June 11, 2019

Today's Top Alzheimer's News


A June 11, 2019 CBS News broadcast segment spotlighted University of New Mexico researchers working on an Alzheimer’s vaccine which targets tau tangles, a major hallmark of AD. They tested it on mice with Alzheimer’s, which cleared pathological tau. According to the article, “However, drugs that seem to work in mice do not always have the same effect in humans. A clinical trial involving people will be required to see if the drug helps in real life, and that's a difficult and expensive undertaking — with no guarantee of success.” Also covered by The HillWFLA News Channel 8,  and others.

A June 9, 2019 NBC News article reported that the administration plans to drastically cut federal dollars for research using “fetal tissue from elective abortions.” Fetal cells have been used in hundreds of thousands of research projects, including studying Alzheimer's and Parkinson's diseases, and are superior to adult cells. According to the article, ““Our holy grail is to create alternatives to fetal stem cells. But it’s not going to happen tomorrow,” [Dr. Elias] Zambidis [of Johns Hopkins] said. Fetal cells continue to be the gold standard in certain types of research, and indeed, any alternatives developed will have to be comparable in quality and function. That's one reason why fetal cells are still needed, so scientists can see how new technologies stack up against them.”


A June 10, 2019 Next Avenue article by Deborah Copaken explored the link between menopause and Alzheimer’s disease after she couldn’t remember the word ‘artichoke.’ Copaken spoke with Weill Cornell neuroscientist Dr. Lisa Mosconi about her research into the subject and the fact that women are twice as likely to get AD as men. According to Mosconi, “Well for one, we have known for a good ten years that taking out the ovaries or the uterus increases risk of dementia in women… There’s a strong association between early menopause and an increased risk of Alzheimer’s in women. And an oophorectomy, which is the surgical removal of the ovaries, increases the risk up to seventy percent… There is an increased risk of Alzheimer’s also with a hysterectomy.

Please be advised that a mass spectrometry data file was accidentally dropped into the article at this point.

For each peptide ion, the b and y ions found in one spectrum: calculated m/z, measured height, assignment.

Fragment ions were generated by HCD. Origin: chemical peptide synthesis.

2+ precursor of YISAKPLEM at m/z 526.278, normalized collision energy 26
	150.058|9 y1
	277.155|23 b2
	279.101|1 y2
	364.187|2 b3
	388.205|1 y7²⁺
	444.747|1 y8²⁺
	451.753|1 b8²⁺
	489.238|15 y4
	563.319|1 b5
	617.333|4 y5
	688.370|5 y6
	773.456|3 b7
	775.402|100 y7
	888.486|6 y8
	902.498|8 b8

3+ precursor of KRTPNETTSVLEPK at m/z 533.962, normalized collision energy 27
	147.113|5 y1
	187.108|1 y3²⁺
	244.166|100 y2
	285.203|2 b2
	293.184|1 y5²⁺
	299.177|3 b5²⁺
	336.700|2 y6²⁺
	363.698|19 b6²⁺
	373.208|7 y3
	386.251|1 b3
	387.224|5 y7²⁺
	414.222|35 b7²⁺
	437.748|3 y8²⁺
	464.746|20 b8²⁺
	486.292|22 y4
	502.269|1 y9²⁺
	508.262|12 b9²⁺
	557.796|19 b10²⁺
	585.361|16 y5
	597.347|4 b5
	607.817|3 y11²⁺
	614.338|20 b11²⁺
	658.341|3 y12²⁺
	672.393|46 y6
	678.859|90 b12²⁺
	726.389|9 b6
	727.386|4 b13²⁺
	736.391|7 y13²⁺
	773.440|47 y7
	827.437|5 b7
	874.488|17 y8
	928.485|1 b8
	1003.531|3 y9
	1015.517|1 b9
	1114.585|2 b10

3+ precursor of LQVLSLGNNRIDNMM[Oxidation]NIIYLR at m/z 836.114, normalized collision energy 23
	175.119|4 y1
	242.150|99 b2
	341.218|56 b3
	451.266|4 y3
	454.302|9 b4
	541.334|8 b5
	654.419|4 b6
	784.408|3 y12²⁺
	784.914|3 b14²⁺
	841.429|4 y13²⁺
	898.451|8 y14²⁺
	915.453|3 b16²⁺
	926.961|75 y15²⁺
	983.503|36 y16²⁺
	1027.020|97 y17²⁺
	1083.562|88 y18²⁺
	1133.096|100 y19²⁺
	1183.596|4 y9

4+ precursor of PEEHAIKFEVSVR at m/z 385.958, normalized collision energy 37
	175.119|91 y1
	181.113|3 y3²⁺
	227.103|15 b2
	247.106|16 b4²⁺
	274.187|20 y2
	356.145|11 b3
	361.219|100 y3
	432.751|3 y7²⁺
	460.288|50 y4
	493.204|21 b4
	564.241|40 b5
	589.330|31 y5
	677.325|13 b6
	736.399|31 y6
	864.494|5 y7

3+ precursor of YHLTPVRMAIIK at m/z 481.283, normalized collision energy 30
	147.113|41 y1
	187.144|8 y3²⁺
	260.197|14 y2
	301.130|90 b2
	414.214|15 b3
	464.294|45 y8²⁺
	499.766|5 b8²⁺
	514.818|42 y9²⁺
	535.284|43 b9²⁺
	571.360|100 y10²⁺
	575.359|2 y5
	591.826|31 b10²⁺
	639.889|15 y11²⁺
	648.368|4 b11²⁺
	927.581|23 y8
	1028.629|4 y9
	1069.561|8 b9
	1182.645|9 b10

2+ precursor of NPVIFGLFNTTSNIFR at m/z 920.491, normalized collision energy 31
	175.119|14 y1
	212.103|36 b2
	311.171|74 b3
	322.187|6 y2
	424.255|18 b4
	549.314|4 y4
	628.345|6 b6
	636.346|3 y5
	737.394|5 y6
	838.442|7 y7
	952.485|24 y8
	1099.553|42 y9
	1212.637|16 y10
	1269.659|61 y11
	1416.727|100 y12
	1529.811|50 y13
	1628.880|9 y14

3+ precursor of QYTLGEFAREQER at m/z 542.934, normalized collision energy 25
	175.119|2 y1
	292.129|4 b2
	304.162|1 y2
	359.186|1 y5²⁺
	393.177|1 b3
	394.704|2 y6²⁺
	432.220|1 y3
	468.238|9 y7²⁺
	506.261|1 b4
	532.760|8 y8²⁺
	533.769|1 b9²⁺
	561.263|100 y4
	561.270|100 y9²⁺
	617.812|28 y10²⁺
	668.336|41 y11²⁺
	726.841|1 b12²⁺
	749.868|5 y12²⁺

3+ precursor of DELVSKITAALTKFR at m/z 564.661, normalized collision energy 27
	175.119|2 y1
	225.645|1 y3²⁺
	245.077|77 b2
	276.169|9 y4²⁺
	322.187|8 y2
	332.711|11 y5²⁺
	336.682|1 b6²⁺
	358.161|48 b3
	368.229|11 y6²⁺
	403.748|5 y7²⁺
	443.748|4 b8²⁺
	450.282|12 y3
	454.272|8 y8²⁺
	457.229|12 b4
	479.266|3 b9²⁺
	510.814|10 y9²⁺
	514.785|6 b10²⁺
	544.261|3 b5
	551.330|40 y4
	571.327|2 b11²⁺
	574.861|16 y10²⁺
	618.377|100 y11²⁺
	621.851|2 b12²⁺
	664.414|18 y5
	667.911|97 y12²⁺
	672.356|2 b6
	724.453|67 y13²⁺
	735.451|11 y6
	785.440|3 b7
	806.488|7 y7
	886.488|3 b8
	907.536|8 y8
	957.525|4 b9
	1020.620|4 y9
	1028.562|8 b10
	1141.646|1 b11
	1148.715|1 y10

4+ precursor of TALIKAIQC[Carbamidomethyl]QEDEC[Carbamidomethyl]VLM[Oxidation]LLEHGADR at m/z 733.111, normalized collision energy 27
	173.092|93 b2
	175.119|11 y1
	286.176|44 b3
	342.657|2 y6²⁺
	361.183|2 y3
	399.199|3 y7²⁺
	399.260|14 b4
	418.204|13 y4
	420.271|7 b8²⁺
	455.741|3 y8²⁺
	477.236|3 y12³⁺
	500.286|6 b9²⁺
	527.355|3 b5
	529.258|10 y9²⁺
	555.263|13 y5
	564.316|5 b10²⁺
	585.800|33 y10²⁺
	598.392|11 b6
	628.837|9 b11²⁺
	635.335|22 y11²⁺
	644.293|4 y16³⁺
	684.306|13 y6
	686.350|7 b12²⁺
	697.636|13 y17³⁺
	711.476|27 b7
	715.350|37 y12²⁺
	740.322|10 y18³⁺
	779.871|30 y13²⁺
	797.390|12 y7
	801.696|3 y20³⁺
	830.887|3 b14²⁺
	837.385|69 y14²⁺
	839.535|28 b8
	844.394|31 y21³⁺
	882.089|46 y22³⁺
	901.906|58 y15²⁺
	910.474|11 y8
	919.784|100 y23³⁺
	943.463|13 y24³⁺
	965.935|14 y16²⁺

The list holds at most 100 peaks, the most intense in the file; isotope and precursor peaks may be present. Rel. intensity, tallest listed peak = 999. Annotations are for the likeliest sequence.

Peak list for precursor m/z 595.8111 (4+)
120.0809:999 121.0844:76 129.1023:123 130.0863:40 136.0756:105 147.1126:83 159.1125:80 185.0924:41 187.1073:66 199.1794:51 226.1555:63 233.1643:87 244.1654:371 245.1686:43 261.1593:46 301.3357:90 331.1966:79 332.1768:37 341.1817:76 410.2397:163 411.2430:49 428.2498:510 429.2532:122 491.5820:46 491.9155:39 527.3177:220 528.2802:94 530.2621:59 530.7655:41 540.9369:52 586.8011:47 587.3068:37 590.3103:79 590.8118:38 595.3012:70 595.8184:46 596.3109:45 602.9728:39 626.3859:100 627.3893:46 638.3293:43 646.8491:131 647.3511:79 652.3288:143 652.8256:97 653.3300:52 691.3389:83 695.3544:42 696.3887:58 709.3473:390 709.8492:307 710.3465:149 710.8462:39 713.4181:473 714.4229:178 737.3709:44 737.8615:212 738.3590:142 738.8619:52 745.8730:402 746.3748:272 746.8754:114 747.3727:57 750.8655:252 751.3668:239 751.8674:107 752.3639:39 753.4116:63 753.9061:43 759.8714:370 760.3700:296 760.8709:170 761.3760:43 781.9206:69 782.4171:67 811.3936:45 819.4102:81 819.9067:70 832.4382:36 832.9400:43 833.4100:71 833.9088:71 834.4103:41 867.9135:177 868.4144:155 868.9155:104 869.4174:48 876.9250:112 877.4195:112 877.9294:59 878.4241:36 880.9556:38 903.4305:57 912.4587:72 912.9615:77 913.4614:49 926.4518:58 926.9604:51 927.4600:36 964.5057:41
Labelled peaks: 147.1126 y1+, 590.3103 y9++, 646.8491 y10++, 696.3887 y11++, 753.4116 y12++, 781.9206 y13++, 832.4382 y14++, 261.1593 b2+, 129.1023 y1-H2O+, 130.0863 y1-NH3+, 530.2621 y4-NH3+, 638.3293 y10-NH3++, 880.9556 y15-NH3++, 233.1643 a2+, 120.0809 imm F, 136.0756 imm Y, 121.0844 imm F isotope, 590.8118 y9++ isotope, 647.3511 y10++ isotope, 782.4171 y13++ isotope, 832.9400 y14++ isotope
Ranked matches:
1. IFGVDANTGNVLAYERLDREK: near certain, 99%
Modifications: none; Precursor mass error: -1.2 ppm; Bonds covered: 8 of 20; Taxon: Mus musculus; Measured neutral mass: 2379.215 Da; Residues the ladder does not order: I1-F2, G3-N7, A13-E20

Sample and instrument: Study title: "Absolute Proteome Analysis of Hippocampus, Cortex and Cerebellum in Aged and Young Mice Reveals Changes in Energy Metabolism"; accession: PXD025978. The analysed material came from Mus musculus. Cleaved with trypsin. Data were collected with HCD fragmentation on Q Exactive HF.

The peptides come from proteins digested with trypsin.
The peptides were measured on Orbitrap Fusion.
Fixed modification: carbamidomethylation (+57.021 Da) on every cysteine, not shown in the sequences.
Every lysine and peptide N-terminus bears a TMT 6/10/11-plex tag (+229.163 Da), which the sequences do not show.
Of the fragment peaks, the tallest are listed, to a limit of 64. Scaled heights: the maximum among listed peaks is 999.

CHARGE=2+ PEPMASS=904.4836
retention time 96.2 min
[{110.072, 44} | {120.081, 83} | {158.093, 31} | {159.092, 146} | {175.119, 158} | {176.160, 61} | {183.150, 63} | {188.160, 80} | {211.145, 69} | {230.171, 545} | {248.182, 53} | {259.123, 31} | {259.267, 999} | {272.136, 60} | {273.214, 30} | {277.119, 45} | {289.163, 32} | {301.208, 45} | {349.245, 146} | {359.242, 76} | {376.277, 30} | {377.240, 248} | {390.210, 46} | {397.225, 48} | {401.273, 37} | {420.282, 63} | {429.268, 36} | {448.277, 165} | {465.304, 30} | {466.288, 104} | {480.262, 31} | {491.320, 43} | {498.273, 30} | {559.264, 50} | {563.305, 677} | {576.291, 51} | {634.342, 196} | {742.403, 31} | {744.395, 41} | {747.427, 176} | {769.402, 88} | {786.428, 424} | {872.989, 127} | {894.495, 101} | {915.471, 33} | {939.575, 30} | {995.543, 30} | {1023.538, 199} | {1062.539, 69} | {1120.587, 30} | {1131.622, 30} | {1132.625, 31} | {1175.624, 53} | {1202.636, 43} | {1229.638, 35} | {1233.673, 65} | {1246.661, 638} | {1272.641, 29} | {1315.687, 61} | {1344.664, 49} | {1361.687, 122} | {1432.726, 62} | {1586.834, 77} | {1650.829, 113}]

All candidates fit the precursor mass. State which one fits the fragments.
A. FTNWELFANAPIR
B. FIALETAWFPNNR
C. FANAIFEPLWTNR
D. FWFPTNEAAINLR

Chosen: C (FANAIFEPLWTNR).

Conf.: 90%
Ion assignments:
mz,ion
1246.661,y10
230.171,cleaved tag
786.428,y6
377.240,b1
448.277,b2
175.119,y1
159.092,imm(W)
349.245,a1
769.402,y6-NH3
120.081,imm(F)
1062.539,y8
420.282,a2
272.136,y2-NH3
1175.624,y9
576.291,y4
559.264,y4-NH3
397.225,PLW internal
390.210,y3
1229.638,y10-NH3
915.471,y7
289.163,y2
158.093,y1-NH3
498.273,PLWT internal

A June 9, 2019 The Advocate Alzheimer’s Q&A asked about Father’s day gifts that are appropriate for people with dementia. The greatest gift recommended is simply spending time with your loved one, incorporating things that can trigger memories and spark conversation. Schedule activities around the best time of day for him. According to the article, “Focus on him and the present moment you share together and treasure those meaningful connections you can create.”


A June 7, 2019 Civil Beat Community Voice piece by Pokii Balaz supportedthe Younger-Onset Alzheimer’s Disease Act of 2019, to give assistance and services to people younger than 60 living with AD. This includes nutritional programs, respite services for family caregivers, supportive services and other services to enhance quality-of-life. According to the article, “As a family caregiver, I understand the enormous burden dementia has on Hawaii families and the economy… But it is with hope that we can decrease those challenges and increase the quality of life for those living with the disease and those caring for their caregivers.”


Alz Dailies will take a short hiatus and return on Monday, June 17, 2019.